a person sits in a house window holding onto the window panes like jail bars, they are dressed up in warm clothes as it snows heavily outside

Living With RLS in the Great White North

I am blessed to live in Canada, a.k.a. "The Great White North." Be honest, how many of you did the “Cooo, loo, coo, coo, coo, coo, coo, coooo!” bit in your head? For those of you who are left scratching your head, I apologize. The characters Bob and Doug McKenzie were created on an old Canadian TV show called “SCTV,” the Canadian version of "SNL." If you live in North America, you may have heard their Christmas song over the holidays, “The 12 Days of Christmas" (“and a beer in a tree”).

My medication made me more susceptible to the cold

Anywho, back to it. So I live in Canada, and this winter was a particularly cold one due to an artic snap we ended up getting. Between the hottest day we had that summer to the coldest day in the winter, there was a 68-degree temperature change.

Through part of the winter, I was on a medication that made me even more susceptible to the cold than I normally am due to my fibromyalgia. When I get too cold, I start to shiver and everything starts to painfully seize up on me, even my neck.

Thermal gear helps in colder areas

Last Autumn I was able to get some good long johns (not the doughnut, the thermal long underwear that goes down to your feet) and a thermal undershirt when I went to visit my Dad. He lives in a colder region so the thermal gear is a lot better than where I live.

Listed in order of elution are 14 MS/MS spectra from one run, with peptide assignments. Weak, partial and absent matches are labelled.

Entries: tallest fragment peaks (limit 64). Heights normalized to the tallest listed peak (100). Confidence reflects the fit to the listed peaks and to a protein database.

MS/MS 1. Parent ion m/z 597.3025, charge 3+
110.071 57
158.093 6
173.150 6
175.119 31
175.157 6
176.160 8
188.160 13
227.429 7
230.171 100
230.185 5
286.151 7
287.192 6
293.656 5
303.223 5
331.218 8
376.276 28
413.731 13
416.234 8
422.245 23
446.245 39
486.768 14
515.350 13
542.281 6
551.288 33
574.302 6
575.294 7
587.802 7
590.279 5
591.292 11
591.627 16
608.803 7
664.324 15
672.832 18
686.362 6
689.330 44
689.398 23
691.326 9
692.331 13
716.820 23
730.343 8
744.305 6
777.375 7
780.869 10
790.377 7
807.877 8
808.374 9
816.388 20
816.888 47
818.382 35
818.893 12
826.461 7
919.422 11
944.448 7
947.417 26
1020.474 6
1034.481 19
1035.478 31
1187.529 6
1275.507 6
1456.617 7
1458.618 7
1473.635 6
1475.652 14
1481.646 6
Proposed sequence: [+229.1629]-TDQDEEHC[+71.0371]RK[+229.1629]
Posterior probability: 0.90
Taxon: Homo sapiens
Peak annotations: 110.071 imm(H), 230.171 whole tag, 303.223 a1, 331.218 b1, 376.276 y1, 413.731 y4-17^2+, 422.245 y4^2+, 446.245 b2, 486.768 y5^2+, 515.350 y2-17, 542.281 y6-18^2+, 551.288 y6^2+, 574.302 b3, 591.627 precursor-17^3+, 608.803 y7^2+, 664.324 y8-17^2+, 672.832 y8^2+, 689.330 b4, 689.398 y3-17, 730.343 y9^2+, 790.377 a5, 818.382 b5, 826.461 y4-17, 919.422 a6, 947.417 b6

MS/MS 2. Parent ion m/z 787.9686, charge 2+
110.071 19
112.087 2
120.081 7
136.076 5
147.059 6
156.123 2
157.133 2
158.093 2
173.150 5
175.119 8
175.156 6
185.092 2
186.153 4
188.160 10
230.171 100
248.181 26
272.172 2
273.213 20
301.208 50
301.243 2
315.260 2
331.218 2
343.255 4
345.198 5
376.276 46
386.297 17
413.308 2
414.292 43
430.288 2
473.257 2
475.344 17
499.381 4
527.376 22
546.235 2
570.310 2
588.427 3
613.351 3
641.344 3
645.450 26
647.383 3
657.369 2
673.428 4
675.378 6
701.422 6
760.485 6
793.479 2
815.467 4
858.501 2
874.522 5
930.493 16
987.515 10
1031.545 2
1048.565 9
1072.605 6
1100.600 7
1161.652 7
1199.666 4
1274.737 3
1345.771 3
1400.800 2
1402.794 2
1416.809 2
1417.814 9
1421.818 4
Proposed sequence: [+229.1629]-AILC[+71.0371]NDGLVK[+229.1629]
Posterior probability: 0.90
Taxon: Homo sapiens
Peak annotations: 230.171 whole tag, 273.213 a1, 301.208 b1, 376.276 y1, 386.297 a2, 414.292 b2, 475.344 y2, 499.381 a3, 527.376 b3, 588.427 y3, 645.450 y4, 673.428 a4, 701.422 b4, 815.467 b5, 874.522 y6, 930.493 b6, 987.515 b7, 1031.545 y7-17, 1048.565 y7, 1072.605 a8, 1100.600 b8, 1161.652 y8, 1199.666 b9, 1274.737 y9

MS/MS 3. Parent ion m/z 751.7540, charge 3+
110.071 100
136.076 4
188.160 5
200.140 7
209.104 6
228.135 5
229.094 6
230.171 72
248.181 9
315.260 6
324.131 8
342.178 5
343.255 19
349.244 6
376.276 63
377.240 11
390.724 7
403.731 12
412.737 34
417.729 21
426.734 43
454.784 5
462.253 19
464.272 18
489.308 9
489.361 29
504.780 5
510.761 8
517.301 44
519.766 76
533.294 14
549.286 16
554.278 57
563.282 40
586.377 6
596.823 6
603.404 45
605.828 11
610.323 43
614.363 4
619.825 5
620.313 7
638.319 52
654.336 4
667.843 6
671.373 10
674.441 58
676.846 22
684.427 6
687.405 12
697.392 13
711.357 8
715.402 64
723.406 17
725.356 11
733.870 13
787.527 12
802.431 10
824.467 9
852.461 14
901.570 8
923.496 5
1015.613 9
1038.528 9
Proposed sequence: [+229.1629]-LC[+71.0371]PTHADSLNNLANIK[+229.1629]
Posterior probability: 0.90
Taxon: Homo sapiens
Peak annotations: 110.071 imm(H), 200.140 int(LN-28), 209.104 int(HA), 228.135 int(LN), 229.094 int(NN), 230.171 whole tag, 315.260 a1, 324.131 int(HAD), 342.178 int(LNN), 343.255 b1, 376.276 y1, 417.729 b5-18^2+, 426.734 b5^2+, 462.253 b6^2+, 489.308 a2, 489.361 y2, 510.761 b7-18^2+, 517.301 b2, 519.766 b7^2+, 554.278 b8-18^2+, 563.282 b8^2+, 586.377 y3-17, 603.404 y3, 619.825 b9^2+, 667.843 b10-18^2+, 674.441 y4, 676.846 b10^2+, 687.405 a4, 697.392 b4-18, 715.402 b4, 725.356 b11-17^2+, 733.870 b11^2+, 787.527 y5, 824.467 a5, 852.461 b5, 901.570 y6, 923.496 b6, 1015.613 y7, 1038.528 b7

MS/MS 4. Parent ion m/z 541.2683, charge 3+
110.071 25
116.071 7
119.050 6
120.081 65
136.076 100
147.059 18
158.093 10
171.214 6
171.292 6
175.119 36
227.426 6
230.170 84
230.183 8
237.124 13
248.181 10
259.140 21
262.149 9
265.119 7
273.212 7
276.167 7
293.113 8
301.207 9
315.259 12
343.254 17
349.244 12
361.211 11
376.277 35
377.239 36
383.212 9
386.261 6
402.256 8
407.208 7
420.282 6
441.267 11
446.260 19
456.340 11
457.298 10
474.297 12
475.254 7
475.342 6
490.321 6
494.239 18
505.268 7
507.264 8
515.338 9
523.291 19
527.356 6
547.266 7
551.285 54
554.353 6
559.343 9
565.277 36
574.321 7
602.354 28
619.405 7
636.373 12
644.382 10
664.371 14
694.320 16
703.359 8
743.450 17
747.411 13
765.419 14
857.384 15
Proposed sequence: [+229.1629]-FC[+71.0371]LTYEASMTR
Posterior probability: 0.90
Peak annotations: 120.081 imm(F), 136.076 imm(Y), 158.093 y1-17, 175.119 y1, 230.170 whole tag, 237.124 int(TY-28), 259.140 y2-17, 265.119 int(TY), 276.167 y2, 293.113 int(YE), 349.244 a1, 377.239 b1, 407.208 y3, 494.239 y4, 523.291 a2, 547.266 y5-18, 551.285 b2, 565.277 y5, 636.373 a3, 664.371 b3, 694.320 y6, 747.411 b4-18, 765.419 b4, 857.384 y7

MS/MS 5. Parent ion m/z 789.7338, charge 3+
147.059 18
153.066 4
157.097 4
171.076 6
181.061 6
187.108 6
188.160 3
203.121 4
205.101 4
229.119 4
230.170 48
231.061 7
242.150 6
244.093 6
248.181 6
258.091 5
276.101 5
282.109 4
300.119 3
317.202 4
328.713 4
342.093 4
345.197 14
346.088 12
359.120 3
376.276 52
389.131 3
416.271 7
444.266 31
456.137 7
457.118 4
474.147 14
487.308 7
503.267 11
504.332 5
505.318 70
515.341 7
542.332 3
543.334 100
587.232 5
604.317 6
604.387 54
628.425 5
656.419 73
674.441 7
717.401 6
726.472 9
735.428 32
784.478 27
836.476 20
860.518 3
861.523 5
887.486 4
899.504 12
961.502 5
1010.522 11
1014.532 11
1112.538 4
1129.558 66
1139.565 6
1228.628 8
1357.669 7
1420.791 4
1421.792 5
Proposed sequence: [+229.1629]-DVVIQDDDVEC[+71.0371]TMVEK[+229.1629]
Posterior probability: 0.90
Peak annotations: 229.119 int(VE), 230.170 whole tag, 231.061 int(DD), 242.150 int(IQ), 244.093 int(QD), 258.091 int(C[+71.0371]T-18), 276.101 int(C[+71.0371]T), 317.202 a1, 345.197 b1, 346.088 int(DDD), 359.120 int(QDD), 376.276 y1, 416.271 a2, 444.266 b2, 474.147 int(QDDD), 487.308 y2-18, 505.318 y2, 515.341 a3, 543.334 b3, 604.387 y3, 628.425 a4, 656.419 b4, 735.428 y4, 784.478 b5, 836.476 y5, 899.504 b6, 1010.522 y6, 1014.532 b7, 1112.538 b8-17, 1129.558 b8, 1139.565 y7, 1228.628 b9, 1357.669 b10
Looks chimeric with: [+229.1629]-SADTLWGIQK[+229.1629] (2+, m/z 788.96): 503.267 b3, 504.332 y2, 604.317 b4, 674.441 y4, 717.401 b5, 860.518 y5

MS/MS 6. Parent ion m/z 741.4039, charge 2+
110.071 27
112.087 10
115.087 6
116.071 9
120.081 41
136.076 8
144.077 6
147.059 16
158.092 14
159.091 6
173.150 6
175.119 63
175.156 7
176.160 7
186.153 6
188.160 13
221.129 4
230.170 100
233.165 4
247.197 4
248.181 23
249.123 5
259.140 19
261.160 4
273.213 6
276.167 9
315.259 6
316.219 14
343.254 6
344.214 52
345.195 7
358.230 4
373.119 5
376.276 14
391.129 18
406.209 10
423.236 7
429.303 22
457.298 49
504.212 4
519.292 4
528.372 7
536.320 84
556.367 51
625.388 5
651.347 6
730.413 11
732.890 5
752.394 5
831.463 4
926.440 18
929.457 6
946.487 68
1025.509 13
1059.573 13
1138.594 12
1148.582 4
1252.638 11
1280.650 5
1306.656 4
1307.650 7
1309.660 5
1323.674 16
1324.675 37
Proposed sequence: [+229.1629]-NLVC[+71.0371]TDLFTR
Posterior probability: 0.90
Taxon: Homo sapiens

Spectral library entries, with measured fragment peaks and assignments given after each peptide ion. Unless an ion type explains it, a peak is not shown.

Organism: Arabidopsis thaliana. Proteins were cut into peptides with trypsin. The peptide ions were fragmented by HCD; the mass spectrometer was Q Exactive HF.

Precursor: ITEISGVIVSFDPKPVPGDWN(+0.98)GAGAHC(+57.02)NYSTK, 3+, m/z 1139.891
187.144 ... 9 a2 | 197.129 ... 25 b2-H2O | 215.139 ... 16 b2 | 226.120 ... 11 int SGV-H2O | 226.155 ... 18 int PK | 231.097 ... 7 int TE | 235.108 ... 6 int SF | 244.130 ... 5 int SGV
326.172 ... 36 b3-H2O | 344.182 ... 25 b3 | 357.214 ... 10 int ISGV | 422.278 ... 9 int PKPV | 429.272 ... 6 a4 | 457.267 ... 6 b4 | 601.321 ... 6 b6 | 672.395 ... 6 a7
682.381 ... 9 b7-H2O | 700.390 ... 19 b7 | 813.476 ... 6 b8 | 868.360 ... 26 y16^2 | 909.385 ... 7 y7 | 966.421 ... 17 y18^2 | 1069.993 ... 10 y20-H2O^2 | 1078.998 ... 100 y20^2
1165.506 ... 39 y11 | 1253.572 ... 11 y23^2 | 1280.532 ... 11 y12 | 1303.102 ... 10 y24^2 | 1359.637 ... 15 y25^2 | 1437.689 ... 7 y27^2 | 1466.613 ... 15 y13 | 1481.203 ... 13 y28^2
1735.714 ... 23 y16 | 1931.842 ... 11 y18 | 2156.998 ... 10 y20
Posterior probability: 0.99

I also bought a thermal toque (winter hat) and a heavy-duty winter coat. That being said, there were many times it was too cold to go out.

Winter poses obstacles to safe activity

Another major issue is that there are several homes in my neighbourhood that don’t shovel their sidewalks, and it’s an unsafe challenge to navigate.

Before the pandemic, I would be able to at least go walking around places indoors like the mall or an indoor sports arena that has walking hours during the wintertime. Not being able to walk much has definitely made my RLS start to flare up sooner and the pain more intense right from onset.

Thankfully, temperatures are starting to climb and most of the snow has melted, so soon I will be able to get out for walks again. As soon as the dust advisories end.

A parody of a carol I wrote about my RLS

Now for something a little different. Here is me being silly and doing a parody of the Christmas carol, “Silent Night”:

Silent day, freezing day,
Legs aren’t calm, legs wanna move,
It's too cold to go out walking,
Holy I wish I could sleep tonight,
Sleep in heavenly peace,
Sleep without pain tonight.

Silent day, freezing day,
Legs quake from RLS.
Temperature minus 20,
Oh how I wish it was a spring day,
Oh my legs hurt so bad,
Oh my legs hurt so bad.

Silent day, freezing day,
Soon Spring will come my way.
But until then my legs suffer
From all the RLS aches and pain,
Let there be relief soon
Let there be relief soon.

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